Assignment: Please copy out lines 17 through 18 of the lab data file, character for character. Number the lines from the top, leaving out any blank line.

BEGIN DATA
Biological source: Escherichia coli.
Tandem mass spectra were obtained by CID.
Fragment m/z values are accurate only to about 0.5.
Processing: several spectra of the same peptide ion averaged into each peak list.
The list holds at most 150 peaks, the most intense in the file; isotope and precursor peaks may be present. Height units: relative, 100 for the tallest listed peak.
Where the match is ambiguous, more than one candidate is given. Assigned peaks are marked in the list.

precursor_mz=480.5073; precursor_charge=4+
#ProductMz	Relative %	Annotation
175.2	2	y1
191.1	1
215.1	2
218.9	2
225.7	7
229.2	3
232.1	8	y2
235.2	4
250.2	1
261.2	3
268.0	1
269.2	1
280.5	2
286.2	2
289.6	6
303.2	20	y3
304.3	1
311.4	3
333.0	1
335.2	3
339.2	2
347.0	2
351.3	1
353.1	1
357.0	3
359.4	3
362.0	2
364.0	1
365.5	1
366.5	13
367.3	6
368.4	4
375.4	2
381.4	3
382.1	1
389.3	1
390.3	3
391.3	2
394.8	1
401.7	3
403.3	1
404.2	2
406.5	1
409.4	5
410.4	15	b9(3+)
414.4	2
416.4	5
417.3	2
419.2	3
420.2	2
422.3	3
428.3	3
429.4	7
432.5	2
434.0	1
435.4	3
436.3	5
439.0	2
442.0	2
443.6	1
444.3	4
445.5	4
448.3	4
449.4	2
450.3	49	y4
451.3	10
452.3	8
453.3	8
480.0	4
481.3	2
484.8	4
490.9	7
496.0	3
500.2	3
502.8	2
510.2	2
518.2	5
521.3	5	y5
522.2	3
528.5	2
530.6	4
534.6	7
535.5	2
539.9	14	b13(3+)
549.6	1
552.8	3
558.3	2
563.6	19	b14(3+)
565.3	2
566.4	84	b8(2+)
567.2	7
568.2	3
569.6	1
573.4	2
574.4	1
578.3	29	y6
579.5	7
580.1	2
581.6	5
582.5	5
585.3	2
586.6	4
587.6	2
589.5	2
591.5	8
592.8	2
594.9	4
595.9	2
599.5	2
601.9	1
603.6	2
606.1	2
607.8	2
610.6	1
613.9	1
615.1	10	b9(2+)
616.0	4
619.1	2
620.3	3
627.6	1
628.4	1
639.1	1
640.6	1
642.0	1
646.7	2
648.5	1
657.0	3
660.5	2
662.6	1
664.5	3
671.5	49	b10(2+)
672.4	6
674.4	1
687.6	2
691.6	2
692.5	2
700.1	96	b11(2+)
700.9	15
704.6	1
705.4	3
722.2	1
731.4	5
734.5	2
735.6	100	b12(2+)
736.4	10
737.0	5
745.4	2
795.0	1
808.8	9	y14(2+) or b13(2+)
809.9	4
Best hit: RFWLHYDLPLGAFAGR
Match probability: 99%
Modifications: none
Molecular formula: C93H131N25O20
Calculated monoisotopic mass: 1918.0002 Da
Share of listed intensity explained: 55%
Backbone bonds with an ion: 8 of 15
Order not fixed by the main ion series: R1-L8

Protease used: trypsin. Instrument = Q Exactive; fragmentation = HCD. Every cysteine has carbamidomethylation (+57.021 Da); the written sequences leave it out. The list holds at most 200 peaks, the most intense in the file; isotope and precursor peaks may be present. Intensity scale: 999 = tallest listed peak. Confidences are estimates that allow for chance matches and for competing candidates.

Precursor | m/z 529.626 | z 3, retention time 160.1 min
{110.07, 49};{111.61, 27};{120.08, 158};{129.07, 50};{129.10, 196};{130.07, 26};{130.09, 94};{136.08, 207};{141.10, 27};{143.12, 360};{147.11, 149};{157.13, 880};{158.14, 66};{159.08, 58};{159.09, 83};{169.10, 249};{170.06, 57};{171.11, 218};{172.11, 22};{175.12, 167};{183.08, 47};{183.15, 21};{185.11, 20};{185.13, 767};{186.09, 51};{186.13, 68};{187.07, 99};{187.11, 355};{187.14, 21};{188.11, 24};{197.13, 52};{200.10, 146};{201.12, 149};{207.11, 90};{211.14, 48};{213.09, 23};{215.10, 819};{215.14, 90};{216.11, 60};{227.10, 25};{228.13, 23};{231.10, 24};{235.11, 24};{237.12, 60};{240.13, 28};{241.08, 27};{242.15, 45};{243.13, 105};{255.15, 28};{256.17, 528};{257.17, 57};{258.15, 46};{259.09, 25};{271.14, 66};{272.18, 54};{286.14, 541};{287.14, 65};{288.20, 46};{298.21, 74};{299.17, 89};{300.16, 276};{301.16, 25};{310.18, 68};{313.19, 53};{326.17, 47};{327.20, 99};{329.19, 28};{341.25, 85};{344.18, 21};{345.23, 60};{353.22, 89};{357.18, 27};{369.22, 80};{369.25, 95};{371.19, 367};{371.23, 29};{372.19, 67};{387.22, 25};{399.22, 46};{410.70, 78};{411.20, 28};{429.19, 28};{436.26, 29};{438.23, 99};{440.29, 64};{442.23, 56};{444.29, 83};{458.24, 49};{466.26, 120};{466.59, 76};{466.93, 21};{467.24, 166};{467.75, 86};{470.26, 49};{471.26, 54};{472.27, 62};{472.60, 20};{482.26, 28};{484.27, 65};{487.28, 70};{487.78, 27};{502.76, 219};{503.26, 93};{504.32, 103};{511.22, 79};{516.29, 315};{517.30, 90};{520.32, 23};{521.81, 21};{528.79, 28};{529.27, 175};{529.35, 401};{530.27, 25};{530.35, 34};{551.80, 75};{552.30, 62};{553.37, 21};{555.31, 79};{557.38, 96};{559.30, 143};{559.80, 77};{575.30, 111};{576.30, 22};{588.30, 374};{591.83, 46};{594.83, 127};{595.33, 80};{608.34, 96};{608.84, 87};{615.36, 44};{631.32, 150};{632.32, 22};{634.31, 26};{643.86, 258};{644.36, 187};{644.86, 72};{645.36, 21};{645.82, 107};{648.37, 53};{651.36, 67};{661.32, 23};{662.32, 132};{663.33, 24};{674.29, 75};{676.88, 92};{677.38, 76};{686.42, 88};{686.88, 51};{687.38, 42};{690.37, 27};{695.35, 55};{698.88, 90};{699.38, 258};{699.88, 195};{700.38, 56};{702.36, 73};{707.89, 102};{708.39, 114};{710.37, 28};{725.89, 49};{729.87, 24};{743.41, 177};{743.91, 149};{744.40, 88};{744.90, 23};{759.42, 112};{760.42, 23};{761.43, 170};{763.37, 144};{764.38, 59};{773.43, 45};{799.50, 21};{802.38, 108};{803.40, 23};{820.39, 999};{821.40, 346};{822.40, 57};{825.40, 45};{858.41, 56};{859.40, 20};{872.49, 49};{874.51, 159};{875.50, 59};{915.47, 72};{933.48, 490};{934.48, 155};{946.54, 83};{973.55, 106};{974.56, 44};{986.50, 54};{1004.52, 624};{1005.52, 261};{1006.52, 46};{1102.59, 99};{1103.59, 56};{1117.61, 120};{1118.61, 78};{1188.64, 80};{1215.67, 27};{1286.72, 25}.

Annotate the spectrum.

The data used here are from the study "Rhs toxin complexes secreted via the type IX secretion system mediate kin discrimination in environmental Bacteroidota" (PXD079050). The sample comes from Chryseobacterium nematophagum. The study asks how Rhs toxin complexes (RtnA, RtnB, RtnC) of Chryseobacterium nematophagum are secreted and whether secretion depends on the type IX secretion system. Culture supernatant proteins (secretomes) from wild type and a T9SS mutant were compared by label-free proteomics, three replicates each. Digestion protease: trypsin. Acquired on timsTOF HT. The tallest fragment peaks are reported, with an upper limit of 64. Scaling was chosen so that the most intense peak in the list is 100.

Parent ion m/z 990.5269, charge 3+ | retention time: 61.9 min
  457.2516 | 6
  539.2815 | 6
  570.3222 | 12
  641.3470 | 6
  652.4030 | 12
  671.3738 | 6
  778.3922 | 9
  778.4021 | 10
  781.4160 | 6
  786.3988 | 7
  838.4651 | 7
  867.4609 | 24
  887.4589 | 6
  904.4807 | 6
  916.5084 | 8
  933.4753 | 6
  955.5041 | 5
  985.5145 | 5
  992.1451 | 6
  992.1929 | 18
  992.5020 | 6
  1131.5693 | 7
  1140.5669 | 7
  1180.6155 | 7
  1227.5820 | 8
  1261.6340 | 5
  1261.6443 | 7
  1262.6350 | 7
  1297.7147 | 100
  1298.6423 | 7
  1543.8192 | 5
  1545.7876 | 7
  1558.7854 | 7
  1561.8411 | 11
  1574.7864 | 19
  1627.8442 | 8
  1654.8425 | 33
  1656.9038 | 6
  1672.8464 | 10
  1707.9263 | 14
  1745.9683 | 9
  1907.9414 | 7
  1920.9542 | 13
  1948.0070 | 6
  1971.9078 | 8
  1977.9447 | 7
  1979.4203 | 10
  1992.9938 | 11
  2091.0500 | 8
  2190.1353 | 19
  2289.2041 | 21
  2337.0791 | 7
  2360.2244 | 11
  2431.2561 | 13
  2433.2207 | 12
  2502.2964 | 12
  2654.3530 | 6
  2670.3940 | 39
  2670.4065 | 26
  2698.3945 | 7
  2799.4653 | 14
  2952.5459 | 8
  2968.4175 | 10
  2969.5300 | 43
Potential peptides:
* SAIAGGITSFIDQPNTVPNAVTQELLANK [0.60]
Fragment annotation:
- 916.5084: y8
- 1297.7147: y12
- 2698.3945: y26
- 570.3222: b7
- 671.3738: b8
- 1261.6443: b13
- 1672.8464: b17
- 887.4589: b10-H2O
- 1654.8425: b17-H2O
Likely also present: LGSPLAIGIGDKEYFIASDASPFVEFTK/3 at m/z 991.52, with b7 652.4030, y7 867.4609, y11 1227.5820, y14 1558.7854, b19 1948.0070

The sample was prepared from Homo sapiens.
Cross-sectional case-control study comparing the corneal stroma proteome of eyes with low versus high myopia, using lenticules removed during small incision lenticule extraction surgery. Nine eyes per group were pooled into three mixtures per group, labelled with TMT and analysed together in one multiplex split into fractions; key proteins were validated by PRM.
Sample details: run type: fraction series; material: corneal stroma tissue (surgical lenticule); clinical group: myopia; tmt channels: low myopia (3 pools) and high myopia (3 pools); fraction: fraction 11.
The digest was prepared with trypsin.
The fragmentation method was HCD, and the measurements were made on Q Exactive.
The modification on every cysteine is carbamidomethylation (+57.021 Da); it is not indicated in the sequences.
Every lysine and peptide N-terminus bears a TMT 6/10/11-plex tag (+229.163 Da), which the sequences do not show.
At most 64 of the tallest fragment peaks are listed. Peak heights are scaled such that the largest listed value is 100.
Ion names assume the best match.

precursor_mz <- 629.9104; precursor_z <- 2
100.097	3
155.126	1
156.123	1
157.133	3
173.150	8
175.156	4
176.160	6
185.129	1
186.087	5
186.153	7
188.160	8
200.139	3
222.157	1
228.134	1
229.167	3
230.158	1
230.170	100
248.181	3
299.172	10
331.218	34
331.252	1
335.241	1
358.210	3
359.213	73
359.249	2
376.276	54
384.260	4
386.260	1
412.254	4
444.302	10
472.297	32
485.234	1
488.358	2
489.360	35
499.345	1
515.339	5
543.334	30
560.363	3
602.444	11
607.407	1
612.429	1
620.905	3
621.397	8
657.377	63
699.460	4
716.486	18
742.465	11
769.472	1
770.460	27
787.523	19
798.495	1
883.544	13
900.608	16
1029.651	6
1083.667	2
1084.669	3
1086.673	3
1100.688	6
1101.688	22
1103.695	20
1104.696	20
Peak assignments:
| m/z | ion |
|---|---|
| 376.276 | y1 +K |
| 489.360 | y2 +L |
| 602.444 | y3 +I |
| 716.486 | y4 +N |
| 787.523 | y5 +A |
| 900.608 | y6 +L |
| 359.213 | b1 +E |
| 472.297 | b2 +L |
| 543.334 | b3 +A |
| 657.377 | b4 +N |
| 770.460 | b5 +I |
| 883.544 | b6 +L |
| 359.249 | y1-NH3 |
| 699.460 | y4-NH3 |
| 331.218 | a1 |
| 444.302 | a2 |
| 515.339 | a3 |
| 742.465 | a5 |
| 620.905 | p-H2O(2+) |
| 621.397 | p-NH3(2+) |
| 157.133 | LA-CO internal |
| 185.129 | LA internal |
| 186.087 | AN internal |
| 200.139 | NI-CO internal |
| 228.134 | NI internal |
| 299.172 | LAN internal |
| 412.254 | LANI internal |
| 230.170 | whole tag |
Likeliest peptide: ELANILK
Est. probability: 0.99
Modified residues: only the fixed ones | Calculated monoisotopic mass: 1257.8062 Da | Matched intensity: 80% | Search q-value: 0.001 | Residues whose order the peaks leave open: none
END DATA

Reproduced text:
250.2	1
261.2	3